What is pharyngitis?
Pharyngitis is better known as a “sore throat.” The pharynx is what we think of as the throat—the area at the back of the mouth and back of the nasal passages. When the throat becomes inflamed, it’s called pharyngitis. It’s your body’s response to an infection.
Generally, pharyngitis is caused by a “cold” virus and gets better on its own within a few days. While less common, bacteria can also cause pharyngitis. The most common bacteria to cause sore throats is streptococcus, which causes “strep throat.” In this case, you will be treated with antibiotics.
Symptoms of pharyngitis
You should start feeling better within a few days. In the meantime, for symptoms try acetaminophen (Tylenol) or ibuprofen (Advil) and numbing lozenges and throat sprays. Hot drinks and frozen foods—tea and soup, popsicles and ice cream—can also help relieve pain. —Dr. Ben Ranard
Mild to severe throat pain is the most common symptom of pharyngitis. It can be painful and difficult to swallow, eat, or talk. Your throat may feel dry, scratchy, or itchy, and you may have a hoarse (rough-sounding) voice. You may also have a painful, dry cough. Sometimes, people get a fever and headache.
Depending on whether you have bacterial or viral pharyngitis, you might have other symptoms as well. Since viruses (like the common cold or the flu) are often the cause, you may have a runny nose and congestion (stuffy nose). Also possible is pain or irritation of the eyes (conjunctivitis) or ears (otitis).
- Throat pain, from mild to severe
- Pain with swallowing
Other possible symptoms
- Dry, painful cough
- Runny nose
- Ear pain
- Red eyes
Most cases of pharyngitis are viral infections. Many different viruses can cause a sore throat. Adenovirus and rhinovirus all cause the “common cold.” So does coronavirus—the common cold virus, not the COVID-19 virus. Influenza is another virus that can also cause pharyngitis.
When a bacteria causes pharyngitis, it is most often Group A streptococcus, which leads to strep throat.
Typically, infections are passed from one person to another. A sneeze or cough can spread the virus or bacteria. Or touching shared surfaces and objects, like doorknobs, especially if you then touch your eyes, mouth, or nose.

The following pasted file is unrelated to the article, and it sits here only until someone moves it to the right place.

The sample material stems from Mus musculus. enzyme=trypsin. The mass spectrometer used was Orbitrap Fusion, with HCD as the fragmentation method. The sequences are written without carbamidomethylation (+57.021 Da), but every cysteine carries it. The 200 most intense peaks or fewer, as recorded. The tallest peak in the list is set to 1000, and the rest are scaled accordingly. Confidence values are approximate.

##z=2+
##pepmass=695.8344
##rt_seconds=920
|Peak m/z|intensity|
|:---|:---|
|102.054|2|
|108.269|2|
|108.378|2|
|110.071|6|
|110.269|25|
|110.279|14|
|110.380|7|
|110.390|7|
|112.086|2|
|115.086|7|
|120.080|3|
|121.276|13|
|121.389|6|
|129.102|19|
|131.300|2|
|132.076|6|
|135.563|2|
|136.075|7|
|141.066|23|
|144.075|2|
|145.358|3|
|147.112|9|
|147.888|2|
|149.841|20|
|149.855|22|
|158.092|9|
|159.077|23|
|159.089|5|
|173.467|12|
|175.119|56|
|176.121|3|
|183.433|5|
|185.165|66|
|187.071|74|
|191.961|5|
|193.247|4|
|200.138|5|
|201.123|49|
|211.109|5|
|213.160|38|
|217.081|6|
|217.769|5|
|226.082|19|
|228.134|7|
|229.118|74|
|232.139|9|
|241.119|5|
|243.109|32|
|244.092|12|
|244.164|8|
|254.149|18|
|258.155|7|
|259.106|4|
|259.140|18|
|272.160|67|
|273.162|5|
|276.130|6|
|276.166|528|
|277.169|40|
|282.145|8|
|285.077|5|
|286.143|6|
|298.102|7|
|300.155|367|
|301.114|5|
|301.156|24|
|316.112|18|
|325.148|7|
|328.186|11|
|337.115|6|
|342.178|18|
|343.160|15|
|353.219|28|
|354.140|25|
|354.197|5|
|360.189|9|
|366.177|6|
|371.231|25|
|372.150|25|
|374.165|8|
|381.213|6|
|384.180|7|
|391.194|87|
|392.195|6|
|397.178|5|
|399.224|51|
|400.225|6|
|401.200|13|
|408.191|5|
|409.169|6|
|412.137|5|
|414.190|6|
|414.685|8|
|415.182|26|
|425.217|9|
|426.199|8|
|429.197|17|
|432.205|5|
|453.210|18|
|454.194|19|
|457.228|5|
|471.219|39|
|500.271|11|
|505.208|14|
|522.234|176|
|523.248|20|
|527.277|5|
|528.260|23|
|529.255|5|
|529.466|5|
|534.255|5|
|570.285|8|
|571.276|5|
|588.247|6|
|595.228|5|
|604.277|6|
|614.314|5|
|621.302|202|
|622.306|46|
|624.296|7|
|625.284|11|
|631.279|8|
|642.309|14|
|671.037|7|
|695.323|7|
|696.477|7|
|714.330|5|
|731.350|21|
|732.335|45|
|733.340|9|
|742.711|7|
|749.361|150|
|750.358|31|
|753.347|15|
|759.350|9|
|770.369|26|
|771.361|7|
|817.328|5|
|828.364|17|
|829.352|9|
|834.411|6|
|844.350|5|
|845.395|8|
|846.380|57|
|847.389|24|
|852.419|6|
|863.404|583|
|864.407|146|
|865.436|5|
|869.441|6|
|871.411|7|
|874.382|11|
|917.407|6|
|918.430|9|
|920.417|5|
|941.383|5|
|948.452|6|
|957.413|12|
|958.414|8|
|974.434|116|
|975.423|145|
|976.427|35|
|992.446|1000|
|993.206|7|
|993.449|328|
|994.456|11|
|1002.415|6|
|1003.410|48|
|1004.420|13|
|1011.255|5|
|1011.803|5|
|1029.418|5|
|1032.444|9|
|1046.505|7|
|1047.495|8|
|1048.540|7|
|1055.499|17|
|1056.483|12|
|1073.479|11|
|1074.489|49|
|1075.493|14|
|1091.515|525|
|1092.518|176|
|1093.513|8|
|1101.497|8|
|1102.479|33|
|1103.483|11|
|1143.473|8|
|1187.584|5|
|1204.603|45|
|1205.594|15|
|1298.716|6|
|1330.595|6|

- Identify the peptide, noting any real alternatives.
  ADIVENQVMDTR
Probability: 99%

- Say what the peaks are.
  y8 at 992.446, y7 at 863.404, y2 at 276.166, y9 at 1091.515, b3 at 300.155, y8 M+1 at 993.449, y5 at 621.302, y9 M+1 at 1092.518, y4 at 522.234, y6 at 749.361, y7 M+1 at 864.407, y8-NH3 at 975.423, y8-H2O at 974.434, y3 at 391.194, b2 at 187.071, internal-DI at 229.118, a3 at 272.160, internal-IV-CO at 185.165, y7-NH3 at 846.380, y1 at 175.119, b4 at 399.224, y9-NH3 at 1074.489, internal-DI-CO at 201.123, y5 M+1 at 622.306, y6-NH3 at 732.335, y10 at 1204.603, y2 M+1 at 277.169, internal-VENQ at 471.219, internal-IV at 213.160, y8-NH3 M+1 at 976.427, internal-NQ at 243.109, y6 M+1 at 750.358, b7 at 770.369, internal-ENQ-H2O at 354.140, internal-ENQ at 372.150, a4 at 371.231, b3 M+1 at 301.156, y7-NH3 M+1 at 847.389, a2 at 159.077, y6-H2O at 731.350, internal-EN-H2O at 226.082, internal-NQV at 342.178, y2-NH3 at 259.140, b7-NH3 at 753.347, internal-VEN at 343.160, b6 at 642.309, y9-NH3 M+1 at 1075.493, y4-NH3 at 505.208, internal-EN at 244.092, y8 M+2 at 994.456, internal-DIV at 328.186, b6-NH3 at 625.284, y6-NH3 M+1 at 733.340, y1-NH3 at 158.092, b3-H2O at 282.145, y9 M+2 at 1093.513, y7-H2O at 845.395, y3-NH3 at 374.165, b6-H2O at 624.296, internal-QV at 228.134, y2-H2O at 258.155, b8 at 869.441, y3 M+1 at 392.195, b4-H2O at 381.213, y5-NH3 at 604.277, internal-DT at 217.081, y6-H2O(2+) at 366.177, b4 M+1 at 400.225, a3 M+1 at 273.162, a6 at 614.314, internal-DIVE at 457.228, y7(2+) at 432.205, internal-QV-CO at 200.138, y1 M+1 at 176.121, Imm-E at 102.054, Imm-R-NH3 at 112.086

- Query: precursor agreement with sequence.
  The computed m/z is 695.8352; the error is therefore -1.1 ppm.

Chronic pharyngitis—lasting longer than a few weeks—is less common. When this happens, it is probably not caused by an infection. Your throat may be reacting to environmental irritants like dry air, dust, smoke, or pollution. Allergies or acid reflux (GERD) might also be to blame.
A viral sore throat always gets better on its own, usually within a few days. But warm tea, honey, and throat lozenges or sprays can be soothing. Look for over-the-counter pain remedies that have an “active ingredient” like menthol and benzocaine. These are known as analgesics or anesthetics—pain reducers or numbing medications. Over-the-counter pain relievers such as acetaminophen and ibuprofen can help too.
You may have strep throat if you have two or more of the following symptoms. Call your doctor if you think you or your child has strep throat. The doctor will do a throat culture to test for strep, and if positive, will prescribe antibiotics.
- No cough
- White spots or streaks on tonsils or back of throat
- Swollen lymph nodes (painful lumps under chin and jaw)
Also contact your doctor if:
- Symptoms don’t improve after a few days.
- Swallowing is so painful that you can’t eat or drink.
- Pain is on one side of the neck.
- The pain is so bad that you cannot do your daily activities (work, sleep, etc).
- Coughing with lots of phlegm (thick fluid) or phlegm with blood.
- You can see white spots or streaks on your throat or tonsils.
- You have additional concerning symptoms (rash, joint swelling, weight loss, ulcers in the mouth).
Pharyngitis in children
A common misconception is that antibiotics will help all sore throats. But sore throats are usually from a virus—and go away on their own. Antibiotics don’t treat viruses. They can have bad side effects and should only be used when they will help. —Dr. Ranard
Children often get pharyngitis. Similar to adults, most sore throats are from a virus and will go away on their own. But kids are more likely to develop the bacterial strep throat than adults. If strep throat is untreated, it can lead to heart problems and other long-term issues.
Infants and toddlers are often infected by viruses that may cause a sore throat and difficulty breathing. Antibiotics don’t help, but other treatments can be life-saving in very serious cases. If your child has a sore throat and trouble breathing or is drooling a lot, take them to the ER right away. Call your pediatrician if your child is not eating or drinking, losing weight, or if the sore throat lasts more than a few days.
What makes you more likely to get pharyngitis?
Your immune system fights off infections. When your immune system is weak, you may be more susceptible to sore throats. Uncontrolled diabetes, HIV, and drug use and significant alcohol use interfere with the body’s ability to fight off illness.
- Children get pharyngitis more frequently than adults. They are slightly more likely to have strep throat than adults.
- Viruses are more active from late winter through early spring.
- Sick family members or coworkers make it more likely that you’ll get infected.
A sore throat is most often from the common cold, which is hard to prevent. You can try to prevent pharyngitis the way you would prevent any other infection.
- Wash hands before eating and try not to touch your face—eyes, nose, mouth.
- Wash hands after using the restroom or whenever you’ve been outside or around other people.
- Avoid close contact with people who are sick. And don’t share food or drinks.
- Although there aren’t any vaccines for common cold viruses, there is a vaccine for the flu, which also causes a sore throat. Make sure you and your family are up to date on your vaccines.